It's not the mortgage vs. income so much as value of house vs. net worth.

lvrpl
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Re: House Purchase - Sanity Check On Financials

Post by lvrpl » Mon Mar 26, 2018 8:13 pm

Pajamas wrote:
Mon Mar 26, 2018 5:53 pm
lvrpl wrote:
Mon Mar 26, 2018 5:26 pm
I am a little surprised with the majority saying this can't be afforded. It certainly is pushing it, but OP is still talking about a mortgage that would be ~2.5x his gross income. I realize many here like that number to be closer to 2.0x income, but this isn't that crazy, is it?
It's not the mortgage vs. income so much as value of house vs. net worth.
But really, why should that matter much? If the OP's net worth was $400k vs what it is now, would that make the answer different? I guess I'm just thinking that if he can afford the mortgage from a monthly perspective and overall debt load perspective, isn't the primary relevant fact whether the income is relatively stable?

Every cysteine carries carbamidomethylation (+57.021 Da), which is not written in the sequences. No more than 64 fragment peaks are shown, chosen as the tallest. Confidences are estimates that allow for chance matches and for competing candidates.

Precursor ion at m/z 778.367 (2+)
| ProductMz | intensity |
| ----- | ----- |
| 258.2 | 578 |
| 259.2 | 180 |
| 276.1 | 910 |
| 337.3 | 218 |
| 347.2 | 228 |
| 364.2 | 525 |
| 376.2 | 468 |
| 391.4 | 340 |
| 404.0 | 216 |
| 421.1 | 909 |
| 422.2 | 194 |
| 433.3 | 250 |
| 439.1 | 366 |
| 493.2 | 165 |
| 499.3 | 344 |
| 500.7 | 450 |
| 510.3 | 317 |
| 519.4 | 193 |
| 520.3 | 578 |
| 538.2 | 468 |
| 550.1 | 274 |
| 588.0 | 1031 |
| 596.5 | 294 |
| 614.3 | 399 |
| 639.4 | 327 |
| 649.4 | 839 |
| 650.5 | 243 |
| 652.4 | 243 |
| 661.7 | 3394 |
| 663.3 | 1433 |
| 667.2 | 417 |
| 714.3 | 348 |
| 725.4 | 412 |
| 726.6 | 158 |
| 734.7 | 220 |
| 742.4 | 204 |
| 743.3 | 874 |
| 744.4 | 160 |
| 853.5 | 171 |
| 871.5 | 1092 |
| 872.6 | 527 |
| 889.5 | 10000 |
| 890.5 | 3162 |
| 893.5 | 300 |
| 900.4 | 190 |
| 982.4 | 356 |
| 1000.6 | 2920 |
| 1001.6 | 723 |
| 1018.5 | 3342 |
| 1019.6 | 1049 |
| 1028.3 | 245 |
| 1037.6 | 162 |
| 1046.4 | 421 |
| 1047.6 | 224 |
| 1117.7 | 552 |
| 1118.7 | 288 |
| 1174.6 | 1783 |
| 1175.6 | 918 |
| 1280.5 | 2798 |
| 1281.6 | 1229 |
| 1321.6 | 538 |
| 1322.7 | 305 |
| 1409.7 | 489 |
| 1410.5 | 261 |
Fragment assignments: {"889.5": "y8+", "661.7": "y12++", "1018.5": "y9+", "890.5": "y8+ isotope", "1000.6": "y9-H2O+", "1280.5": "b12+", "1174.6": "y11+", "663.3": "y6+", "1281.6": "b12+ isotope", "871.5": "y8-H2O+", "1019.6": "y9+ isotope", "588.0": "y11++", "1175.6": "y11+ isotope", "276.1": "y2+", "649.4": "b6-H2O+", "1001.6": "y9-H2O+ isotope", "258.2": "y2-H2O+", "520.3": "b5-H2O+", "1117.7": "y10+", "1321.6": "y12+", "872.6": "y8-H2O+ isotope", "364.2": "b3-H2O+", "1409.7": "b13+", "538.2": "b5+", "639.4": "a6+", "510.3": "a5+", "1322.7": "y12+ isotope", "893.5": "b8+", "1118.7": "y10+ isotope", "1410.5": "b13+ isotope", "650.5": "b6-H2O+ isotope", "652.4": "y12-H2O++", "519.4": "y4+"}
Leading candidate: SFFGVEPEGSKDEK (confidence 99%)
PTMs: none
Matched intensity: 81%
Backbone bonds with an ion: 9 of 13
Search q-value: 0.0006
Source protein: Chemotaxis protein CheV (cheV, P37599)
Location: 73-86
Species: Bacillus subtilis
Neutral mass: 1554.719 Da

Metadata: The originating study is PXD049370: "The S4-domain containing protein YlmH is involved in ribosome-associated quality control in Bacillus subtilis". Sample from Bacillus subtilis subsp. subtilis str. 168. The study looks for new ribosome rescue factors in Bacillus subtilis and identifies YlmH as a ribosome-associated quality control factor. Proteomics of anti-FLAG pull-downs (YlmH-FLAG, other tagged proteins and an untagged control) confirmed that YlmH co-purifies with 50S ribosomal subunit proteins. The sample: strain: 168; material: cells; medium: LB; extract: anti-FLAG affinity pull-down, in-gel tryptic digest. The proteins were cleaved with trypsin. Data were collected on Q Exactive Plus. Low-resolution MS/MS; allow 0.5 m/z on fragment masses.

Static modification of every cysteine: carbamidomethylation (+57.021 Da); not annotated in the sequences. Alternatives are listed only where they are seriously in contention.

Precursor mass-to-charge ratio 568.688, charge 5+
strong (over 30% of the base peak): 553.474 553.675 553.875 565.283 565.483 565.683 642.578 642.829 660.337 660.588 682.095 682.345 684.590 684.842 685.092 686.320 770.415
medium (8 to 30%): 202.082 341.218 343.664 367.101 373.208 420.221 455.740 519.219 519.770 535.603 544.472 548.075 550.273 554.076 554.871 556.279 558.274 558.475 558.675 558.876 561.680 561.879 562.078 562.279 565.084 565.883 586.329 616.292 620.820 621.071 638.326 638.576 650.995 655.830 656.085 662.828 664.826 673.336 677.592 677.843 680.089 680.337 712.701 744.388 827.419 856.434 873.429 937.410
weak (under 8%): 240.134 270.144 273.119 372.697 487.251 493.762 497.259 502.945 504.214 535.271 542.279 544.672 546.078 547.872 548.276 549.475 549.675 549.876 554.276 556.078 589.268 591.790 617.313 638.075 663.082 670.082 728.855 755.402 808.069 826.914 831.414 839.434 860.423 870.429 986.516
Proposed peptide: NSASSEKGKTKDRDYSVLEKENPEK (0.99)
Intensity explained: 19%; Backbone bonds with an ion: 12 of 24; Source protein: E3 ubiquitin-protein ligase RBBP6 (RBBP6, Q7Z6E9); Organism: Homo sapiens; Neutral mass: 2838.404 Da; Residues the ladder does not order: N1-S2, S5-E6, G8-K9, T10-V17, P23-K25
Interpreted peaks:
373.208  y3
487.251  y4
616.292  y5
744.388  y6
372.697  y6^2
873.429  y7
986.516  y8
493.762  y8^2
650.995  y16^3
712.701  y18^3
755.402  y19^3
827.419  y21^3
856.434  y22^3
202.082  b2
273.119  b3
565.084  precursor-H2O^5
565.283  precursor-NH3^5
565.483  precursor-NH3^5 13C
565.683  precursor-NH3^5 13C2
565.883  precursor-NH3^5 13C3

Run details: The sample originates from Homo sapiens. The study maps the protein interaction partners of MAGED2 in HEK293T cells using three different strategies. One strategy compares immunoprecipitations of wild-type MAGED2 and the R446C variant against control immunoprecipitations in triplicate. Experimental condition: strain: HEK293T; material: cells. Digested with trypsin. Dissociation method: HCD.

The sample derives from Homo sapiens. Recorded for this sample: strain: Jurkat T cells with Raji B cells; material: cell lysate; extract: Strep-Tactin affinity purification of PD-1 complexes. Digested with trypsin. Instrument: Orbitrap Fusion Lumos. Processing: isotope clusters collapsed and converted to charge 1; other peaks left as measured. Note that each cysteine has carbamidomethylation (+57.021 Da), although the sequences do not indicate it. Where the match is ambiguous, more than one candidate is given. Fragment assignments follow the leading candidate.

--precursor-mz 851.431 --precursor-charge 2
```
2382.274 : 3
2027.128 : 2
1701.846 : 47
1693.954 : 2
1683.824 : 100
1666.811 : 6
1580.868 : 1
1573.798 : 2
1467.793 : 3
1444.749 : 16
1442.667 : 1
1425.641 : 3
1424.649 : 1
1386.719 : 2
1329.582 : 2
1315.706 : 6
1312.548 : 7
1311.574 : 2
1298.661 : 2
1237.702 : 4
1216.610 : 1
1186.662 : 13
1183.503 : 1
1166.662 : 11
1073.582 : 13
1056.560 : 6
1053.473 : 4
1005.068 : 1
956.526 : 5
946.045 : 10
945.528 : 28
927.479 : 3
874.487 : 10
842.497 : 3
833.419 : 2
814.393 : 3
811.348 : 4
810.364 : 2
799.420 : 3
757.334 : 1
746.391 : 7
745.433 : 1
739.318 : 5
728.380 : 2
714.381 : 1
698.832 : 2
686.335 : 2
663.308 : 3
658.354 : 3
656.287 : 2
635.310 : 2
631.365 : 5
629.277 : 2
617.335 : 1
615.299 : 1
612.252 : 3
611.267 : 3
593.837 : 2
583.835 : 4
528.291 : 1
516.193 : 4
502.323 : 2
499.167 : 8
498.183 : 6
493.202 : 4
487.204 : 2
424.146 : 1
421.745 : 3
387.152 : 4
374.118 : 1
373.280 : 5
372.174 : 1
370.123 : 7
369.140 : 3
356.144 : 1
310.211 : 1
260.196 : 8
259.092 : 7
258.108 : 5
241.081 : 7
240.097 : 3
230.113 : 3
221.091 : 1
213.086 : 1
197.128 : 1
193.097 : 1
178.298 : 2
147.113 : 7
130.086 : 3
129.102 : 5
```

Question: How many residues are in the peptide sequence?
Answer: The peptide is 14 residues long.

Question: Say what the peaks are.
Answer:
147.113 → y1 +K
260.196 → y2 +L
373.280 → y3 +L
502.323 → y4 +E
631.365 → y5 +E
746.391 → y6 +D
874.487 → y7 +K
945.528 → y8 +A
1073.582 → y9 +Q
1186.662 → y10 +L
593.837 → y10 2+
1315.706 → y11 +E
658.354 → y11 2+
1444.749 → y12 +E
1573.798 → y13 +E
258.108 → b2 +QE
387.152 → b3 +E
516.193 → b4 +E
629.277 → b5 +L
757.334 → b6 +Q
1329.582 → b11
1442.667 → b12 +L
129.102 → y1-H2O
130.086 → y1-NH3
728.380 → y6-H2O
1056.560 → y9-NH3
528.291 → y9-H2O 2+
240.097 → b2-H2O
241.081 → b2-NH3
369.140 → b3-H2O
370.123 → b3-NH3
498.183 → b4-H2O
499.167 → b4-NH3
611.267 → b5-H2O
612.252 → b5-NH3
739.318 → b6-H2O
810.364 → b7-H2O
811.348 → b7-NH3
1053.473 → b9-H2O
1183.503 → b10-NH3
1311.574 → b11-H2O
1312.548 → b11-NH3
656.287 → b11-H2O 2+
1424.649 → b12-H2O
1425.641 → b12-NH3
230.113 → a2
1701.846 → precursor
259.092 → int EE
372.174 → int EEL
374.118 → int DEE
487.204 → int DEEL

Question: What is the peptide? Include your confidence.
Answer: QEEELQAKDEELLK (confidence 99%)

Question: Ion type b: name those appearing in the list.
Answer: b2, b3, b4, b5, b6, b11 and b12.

wilked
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Re: House Purchase - Sanity Check On Financials

Post by wilked » Mon Mar 26, 2018 8:27 pm

lvrpl wrote:
Mon Mar 26, 2018 8:13 pm
Pajamas wrote:
Mon Mar 26, 2018 5:53 pm
lvrpl wrote:
Mon Mar 26, 2018 5:26 pm
I am a little surprised with the majority saying this can't be afforded. It certainly is pushing it, but OP is still talking about a mortgage that would be ~2.5x his gross income. I realize many here like that number to be closer to 2.0x income, but this isn't that crazy, is it?
It's not the mortgage vs. income so much as value of house vs. net worth.
But really, why should that matter much? If the OP's net worth was $400k vs what it is now, would that make the answer different? I guess I'm just thinking that if he can afford the mortgage from a monthly perspective and overall debt load perspective, isn't the primary relevant fact whether the income is relatively stable?